BAMS marks 40th

Department of Black American Studies celebrates 40th anniversary


1:27 p.m., Sept. 29, 2011--The University of Delaware's Department of Black American Studies (BAMS)—which began at the peak of the Civil Rights Era in 1968, developed into a formal University program in 1971, and was awarded departmental status in 2010—will celebrate 40 years of education devoted to the Black experience this fall. 

From a lecture by political activist Angela Y. Davis in October to an alumni luncheon in the spring, numerous year-round events have been planned to commemorate the department’s 40th anniversary.

Campus Stories

From graduates, faculty

As it neared time for the processional to open the University of Delaware Commencement ceremonies, graduating students and faculty members shared their feelings about what the event means to them.

Doctoral hooding

It was a day of triumph, cheers and collective relief as more than 160 students from 21 nations participated in the University of Delaware's Doctoral Hooding Convocation held Friday morning on The Green.

"We are proud to be celebrating this wonderful milestone and look forward to seeing current and former students, faculty and friends at our events this year as we reflect on 40 years of tradition in BAMS education," says Carol Henderson, chair of the Department of Black American Studies and professor of English

Programs will take place throughout the year, with all lectures and events free and open to the public.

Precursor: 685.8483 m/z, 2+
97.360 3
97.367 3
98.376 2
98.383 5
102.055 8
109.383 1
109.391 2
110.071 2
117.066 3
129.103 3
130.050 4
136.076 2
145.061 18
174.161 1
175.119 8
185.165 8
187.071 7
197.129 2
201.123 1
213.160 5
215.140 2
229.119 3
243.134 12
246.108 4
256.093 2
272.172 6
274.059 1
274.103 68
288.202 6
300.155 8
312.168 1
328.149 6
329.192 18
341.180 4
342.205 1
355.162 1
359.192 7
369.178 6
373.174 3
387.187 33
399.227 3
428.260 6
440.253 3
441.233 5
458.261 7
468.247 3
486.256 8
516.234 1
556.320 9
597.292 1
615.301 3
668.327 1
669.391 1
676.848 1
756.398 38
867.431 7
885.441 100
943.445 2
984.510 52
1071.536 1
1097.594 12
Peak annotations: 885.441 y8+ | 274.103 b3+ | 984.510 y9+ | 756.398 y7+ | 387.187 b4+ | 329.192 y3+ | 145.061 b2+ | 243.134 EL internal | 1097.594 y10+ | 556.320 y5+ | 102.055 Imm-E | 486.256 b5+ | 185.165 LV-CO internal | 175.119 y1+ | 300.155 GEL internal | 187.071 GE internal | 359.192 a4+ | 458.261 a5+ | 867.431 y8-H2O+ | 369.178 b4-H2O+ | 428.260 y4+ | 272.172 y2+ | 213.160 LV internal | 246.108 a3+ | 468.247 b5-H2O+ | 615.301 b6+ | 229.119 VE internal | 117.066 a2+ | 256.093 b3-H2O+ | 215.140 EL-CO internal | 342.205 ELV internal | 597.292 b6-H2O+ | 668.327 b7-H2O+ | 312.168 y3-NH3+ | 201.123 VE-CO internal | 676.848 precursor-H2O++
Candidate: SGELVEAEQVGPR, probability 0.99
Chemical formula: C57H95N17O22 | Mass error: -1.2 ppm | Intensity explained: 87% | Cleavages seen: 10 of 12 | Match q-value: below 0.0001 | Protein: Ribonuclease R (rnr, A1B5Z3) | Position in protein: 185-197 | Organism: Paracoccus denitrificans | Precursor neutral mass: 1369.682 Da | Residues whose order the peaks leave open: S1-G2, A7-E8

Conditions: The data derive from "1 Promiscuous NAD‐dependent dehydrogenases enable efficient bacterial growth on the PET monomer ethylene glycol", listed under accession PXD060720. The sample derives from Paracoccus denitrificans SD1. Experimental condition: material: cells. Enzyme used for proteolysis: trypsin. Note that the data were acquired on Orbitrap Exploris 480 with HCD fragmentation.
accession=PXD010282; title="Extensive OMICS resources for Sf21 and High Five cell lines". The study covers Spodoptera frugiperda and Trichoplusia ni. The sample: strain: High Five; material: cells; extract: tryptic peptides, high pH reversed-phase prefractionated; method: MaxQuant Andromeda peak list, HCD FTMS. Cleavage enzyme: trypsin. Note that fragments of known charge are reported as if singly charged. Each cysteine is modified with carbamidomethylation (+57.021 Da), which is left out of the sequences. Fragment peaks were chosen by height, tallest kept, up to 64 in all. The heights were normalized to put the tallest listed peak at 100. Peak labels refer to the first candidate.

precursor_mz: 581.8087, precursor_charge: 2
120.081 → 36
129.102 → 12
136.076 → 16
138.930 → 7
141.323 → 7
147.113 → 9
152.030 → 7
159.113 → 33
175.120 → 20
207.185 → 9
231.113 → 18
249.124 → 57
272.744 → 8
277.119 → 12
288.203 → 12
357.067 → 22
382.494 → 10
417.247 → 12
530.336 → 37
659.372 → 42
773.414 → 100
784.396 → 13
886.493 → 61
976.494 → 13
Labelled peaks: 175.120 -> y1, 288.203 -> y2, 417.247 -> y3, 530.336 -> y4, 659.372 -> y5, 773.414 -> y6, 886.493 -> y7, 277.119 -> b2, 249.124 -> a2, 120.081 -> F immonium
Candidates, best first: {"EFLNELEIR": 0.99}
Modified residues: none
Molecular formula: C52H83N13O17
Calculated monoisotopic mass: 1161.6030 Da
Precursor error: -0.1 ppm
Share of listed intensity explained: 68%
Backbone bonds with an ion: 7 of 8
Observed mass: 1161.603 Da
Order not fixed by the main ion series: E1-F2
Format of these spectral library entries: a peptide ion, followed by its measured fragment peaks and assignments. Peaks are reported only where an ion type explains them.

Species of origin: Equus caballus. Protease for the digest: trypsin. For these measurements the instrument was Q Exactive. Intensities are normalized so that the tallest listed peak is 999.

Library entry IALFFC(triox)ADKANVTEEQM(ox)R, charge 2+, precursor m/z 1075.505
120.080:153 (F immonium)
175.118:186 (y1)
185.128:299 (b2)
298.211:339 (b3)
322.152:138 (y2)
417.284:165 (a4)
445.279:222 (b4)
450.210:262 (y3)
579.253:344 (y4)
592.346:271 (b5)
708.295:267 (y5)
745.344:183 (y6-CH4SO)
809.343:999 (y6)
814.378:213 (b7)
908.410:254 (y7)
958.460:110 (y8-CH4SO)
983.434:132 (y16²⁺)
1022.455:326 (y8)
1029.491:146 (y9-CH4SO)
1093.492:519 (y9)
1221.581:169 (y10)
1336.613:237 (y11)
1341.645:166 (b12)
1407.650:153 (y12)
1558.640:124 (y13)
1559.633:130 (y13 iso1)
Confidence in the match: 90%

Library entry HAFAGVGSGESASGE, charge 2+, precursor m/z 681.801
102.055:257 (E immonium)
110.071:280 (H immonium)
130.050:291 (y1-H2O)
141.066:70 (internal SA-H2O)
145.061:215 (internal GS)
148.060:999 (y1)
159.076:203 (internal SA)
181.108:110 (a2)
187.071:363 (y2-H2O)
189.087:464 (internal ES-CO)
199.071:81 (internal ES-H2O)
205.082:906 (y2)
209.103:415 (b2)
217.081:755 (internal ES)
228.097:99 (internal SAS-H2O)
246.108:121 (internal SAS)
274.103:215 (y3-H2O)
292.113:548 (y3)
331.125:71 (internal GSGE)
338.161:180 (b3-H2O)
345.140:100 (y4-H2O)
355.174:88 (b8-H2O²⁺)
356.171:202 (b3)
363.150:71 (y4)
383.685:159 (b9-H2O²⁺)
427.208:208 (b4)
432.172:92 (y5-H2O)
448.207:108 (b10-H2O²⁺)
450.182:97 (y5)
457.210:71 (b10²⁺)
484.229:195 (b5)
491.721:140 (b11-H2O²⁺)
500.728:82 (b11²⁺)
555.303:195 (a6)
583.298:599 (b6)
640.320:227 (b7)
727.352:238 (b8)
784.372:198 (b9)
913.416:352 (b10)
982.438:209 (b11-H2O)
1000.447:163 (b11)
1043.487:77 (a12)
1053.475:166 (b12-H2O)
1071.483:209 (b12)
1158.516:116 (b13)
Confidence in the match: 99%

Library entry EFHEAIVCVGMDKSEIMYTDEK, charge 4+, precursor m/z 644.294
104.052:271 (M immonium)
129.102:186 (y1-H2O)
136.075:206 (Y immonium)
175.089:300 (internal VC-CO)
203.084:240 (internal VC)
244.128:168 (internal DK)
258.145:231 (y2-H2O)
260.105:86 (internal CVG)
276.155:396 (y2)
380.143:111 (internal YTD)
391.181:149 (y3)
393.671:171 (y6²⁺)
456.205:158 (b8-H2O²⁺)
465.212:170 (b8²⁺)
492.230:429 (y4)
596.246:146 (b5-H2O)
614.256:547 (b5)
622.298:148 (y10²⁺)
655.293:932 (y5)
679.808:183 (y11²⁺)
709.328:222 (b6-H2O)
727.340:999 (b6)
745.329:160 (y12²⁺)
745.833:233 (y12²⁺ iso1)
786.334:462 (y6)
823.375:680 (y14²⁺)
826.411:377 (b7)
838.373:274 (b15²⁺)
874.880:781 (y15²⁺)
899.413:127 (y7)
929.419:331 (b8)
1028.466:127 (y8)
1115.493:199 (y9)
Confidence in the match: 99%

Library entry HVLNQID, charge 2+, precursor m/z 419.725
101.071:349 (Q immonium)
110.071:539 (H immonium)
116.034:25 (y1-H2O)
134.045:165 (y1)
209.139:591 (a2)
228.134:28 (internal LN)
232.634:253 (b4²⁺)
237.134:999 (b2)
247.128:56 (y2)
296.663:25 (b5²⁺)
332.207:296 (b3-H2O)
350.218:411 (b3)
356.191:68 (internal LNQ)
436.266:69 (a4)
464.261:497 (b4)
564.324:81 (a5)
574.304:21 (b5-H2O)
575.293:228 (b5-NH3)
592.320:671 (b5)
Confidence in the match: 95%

The tentative schedule is as follows (note that dates and times are subject to change):

• Oct. 6-7 -- The African Americas project, a two-day symposium that brings together artists, musician and scholars of black music, art, history, literature and anthropology in the Ewing Room of Perkins Student Center.

• Oct. 20, 6:30 p.m. -- Lecture by Angela Y. Davis at Mitchell Hall.

• Nov. 17, 3:30 p.m. -- BAMS roundtable discussion on “Reflections on the State of Black Studies—Then and Now” (part I) in 204 Gore Hall.

• Feb. 15, 2012, 6 p.m. -- Performance by soul singer, musician, writer, producer and activist, Ayanna Gregory, daughter of celebrated comedian and human rights activist Dick Gregory.

• March 13, 2012, 3:30 p.m. -- BAMS roundtable discussion on “Reflections on the State of Black Studies—Then and Now” (part II) at location to be determined.

• April  28, 2012, noon -- Luncheon to recognize alumni and previous BAMS program directors.

Article by Artika Rangan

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